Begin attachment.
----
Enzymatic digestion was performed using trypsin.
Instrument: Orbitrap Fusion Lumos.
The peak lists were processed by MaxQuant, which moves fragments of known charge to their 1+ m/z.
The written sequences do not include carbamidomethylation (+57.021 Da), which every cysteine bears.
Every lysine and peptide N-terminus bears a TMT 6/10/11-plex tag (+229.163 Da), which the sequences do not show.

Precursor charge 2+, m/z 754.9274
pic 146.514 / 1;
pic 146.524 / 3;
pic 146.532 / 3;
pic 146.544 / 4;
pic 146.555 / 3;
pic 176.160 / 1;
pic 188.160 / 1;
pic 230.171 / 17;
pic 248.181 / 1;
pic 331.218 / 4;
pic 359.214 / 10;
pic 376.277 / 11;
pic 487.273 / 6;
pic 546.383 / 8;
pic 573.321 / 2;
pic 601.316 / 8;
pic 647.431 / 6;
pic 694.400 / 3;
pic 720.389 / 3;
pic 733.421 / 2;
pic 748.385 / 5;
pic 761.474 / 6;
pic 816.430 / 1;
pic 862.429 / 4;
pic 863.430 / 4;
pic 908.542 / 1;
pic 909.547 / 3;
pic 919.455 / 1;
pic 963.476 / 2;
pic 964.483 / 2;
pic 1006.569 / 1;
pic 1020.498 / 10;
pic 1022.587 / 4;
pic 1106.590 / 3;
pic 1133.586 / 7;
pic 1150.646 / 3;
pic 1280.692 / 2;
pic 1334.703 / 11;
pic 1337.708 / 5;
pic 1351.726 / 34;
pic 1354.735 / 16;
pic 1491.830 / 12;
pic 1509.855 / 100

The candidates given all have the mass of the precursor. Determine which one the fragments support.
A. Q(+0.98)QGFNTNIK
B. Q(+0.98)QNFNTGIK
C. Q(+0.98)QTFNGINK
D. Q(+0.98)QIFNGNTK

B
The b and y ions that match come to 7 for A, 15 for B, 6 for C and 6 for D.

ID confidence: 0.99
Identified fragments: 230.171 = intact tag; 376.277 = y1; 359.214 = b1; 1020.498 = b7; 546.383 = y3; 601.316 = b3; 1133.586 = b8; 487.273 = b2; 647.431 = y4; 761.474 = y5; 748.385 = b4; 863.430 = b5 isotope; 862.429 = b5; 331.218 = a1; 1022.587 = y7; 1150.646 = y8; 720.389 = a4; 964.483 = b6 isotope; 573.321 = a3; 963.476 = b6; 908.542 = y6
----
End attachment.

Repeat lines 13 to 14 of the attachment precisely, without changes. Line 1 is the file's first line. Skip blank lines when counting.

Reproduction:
pic 188.160 / 1;
pic 230.171 / 17;